Here a Rush, There a Rush, Everywhere a Rush, Rush
Volume is up. That means turntimes are up. Along with stress levels. Deadlines are approaching everywhere. The only thing that typically doesn't go up when volume goes up is levels of customer service. And I don't care if the BBB and JD Power had a baby together and it was a lender named "Service", when volume spikes, service slips - it's simple economics, really - supply and demand. There is a huge demand for loans, and a limited supply of employees trained to handle loan files. A lender has 2 options - either have current staff work 20 hour days to mitigate the slippage in service levels & turntimes, or hire more people (either new hires for the company, or contract workers, usually underwriters or processors). Either approach has the same problems - new hires need to learn on the go, and sometimes it's a bumpy ride, and even seasoned contract workers need to learn the lenders processes and unique operations.
Recently, one of my purchase loans that needed to close in 3 weeks (only way borrower could get her offer accepted) was assigned to a new processor. I'd never worked with him before, and I was super nervous. That anxiety quickly turned to gratitude as he hit the ground running, excelled in communications, and made what should have been a stressful process for everyone involved a smooth ride to the settlement table. 3 weeks on the job, he had 30+ files to work on, and he nailed it. *I tipped my cap, gave him a standing ovation, and applauded until he made a curtain call*
Another loan needed a rush just yesterday. An FHA streamline, which had to close by the end of the month to avoid interest being charged to the borrower for the entire month of April (have I mentioned before that HUD likes ripping people off?). As we approached the deadline, I involved our operations team, gave them a heads up that closing/scheduling would be seeing this file last minute and it required immediate attention, and had our processing manager rush what would normally be a 4-5 day part of the loan process through in less than 48 hours. We'll be doing settlement tomorrow and the loan will fund this month.
I wish I could say the "rush" stopped with these 2, but I have 3 other files ongoing that are operating on an ASAP closing date. Especially in the purchase market where inventory shortages & bidding wars are forcing offers of 30 day closes or less, nearly everything requires a rush to get things done on the schedule everyone else wants/needs to keep.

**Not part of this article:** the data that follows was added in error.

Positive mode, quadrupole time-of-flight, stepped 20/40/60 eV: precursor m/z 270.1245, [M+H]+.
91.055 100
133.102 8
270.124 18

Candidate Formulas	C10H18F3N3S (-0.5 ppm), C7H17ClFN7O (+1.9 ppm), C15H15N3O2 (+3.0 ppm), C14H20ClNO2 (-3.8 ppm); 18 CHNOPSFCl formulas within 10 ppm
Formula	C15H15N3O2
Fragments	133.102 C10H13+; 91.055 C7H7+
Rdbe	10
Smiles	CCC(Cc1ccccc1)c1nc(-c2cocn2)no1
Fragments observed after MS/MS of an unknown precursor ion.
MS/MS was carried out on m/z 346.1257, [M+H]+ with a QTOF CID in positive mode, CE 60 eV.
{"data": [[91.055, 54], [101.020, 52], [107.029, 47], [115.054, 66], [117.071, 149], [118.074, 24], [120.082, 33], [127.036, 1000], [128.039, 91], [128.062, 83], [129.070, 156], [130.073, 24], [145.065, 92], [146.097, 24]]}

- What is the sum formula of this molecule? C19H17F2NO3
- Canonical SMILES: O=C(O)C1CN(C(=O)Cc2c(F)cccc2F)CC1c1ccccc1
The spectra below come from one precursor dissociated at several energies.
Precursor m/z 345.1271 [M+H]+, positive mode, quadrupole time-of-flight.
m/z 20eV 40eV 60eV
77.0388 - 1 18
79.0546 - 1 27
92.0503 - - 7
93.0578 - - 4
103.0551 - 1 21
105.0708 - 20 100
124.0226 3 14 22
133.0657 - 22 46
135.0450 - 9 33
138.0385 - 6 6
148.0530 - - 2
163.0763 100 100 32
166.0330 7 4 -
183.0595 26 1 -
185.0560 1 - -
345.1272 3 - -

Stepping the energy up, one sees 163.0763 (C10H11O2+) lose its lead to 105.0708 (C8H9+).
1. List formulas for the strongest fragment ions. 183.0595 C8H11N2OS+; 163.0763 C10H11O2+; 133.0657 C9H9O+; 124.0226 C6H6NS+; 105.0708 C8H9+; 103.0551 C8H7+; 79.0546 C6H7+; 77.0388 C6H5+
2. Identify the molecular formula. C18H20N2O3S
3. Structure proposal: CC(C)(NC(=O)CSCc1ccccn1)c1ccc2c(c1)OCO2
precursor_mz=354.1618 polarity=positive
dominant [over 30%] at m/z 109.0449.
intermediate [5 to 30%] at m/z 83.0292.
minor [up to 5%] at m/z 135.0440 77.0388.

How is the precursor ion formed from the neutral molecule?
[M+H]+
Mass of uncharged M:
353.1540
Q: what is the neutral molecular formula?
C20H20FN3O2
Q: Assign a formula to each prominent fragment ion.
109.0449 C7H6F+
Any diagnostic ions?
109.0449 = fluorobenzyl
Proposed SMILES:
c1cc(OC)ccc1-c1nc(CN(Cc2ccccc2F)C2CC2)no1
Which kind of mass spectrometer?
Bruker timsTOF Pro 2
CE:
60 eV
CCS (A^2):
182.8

So what's my point? Well, there are 2. For one, I want to publicly acknowledge the amazing operations team that is working behind the scenes that bust their butts so that our clients don't see too much of an increase in turntimes or slip in service despite how crazy things really are. My team is AMAZING, from applications to processing to underwriting to closing. Our CEO consistently notes that the key to our success and rapid growth as a national lender is the people on board working as a team to accomplish our goal of making mortgages easy. I agree.
The second point is to shed some light on how operations work for a mortgage company in times like these when rates are down and so many markets are seller's markets. We have rate locks to meet deadlines on (shorter rate lock terms mean better rates, so we try to get things done quick to save people money), HUD guidelines that force us to squeeze loans with FHA payoffs in by the end of the month, and purchase deadlines, many of which are less than 30 days from the date of a contract. We DO understand that your loan needs a rush. We DO think your loan is incredibly important. We DO want you to feel like you're our only client. I just hope you'll realize that there are many, many others that need a rush, and we are striving to make every client feel like our only one. In times like these, patience is truly a virtue. Some understanding goes a long way, too : )
Here's some food for thought - you're faced with 2 loans, but you can only rush one to close on time:
Your first client is a young, single first time home buyer, currently living rent free with family, and you have a closing/contract settlement date set for the next day. Movers are scheduled (and paid for), utilities have been scheduled for transfer, seller is using the proceeds from the sale to purchase a new home the following day.
Your second is a buyer/seller couple with young children that's using proceeds from a morning sale of their home (they are vacating for good in the morning and their buyers are moving in in the afternoon) to consummate their new purchase in the afternoon. Though a tight timeline, since their home will be sold they need to move into their new house the same day they sell their old one.
Let's assume your closing department is booked solid, and there will be no time to possibly get loan packages together and wires sent out for both clients - you have to choose one. Both clients were perfect - they returned documents on time, and did everything they needed to on their end - the delay and reason both files are down to the wire is because of delays from the IRS in getting needed documentation to the lender in a timely manner. Which loan do you choose to use a rush on and close as scheduled?
I know my answer, though it's not an easy situation, and I'm curious which one you would choose to close on time?
These kinds of scenarios come up frequently, and though it's never easy, sometimes they are just decisions that need to be made.